Trigger warnings: self-harm, suicidal thoughts
Aching, afraid, alone.
They’ve always been there.
I'm more than used to it.
But the actions?
They’ve only begun.
It stands there, so innocent, so peaceful, away from the hands of the immoral. Tall and impressive, unassuming, and naive. I've heard others calling it a beautiful work of art, and I have to agree. Vibrant, lush greens mixed with soft, gentle blues to create a stunning masterpiece. People would never believe it to be a dangerous, evil weapon, guilty of criminal deeds. I once assumed the same, but I now know otherwise. On the outside, it's a remarkable glass mural. Sophisticated and elegant, worthy of the most distinguished aristocrats.
The one thing people tend to forget is that it's fragile. Delicate and breakable. And when it crumbles, it can turn into the most deadly item. It is up to the one who wields its shards to either corrupt it or restore it to its former glory.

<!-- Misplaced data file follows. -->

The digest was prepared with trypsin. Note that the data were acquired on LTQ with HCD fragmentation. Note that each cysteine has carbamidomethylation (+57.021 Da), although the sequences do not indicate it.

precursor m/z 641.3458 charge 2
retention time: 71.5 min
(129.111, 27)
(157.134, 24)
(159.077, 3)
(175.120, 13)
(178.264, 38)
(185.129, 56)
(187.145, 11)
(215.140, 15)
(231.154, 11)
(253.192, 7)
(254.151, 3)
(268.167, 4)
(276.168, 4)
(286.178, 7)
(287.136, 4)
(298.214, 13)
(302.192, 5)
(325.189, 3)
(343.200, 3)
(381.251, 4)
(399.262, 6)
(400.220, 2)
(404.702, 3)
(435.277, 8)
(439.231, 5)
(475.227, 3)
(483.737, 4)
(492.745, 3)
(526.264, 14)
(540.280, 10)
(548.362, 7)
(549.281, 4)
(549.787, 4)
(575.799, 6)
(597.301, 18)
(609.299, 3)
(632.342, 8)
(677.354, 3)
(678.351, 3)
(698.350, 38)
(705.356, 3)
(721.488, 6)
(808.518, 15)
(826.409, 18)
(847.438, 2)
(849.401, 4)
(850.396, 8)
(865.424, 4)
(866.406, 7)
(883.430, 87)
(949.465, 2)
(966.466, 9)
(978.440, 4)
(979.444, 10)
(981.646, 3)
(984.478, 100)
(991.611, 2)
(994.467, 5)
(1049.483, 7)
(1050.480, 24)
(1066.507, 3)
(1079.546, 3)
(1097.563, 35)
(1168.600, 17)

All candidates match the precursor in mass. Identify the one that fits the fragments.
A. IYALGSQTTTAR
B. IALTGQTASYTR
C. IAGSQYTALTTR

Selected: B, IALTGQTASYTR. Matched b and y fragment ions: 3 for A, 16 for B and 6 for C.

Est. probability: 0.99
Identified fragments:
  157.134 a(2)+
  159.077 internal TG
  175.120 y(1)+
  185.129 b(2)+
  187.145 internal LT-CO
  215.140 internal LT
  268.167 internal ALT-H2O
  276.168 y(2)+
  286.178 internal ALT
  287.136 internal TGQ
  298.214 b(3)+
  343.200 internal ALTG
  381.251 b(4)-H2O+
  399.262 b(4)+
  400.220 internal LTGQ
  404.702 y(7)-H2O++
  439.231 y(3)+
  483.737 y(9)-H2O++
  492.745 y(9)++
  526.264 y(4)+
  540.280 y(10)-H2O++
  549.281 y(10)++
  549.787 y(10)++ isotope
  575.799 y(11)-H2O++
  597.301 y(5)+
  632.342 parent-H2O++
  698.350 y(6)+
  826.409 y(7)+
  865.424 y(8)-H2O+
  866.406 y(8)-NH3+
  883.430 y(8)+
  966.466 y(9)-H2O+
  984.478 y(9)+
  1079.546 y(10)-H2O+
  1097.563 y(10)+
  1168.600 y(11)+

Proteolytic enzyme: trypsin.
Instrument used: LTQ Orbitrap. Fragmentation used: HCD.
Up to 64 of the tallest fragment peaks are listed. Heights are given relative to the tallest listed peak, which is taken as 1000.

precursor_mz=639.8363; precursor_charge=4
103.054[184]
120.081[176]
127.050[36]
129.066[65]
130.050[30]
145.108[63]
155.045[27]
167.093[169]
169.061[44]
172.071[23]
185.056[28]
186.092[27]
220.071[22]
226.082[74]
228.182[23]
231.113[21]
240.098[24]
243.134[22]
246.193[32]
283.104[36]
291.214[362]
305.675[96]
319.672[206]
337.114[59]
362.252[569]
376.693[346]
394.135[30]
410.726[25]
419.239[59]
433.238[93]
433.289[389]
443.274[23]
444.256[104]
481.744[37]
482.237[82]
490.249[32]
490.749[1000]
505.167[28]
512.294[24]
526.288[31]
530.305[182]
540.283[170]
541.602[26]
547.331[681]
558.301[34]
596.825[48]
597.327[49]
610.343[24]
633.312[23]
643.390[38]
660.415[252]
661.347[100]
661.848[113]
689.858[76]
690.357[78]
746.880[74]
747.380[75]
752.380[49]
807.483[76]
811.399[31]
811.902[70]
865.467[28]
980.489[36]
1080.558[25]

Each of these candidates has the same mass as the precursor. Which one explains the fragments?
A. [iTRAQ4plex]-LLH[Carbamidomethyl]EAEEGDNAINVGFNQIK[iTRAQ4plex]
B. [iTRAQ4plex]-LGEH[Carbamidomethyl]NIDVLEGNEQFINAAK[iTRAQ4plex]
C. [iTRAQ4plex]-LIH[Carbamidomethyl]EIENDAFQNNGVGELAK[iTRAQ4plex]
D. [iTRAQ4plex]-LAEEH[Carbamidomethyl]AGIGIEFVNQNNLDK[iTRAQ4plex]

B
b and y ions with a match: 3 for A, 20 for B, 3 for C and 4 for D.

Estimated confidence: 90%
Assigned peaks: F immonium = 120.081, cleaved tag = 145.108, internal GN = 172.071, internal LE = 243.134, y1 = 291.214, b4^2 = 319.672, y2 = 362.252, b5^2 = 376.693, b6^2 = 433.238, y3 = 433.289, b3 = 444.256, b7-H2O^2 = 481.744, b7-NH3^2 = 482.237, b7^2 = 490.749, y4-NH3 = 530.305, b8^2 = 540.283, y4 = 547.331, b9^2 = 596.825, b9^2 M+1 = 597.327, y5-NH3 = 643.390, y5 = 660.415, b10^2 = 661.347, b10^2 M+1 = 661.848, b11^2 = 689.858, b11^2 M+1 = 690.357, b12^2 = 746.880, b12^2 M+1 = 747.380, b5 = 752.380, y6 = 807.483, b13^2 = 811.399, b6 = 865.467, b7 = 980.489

If someone had asked me a few weeks ago, I would have looked at them crazy. Who in their right mind would destroy a piece of art like such?
Apparently, I would.
I am about to become one among the many before me who have subjected an unwilling object to its evil fate.
I have no other choice. I know it's horrible and selfish, but it's the only refuge I have. They don't understand, they won't understand.
It wasn't always like this. Before the accident, I used to be the perfect one, the one everyone looked up to. Selfless, outgoing, intelligent. Beautiful, caring, strong. Nobody would ever suspect Alessia Finley to resort to this. Alessia Finley was the resilient one, the one parents would set as an example for their children. Alessia Finley was the one who saved 13-year-old Adrian Carson from taking his own life two months ago. Alessia Finley was the one who had too many friends to count and even more admirers.
Hah. This whole situation is ironic. I can hardly save myself right now, much less someone else’s. Even my name is a joke in itself. "Defender" and "hero"? Not a chance.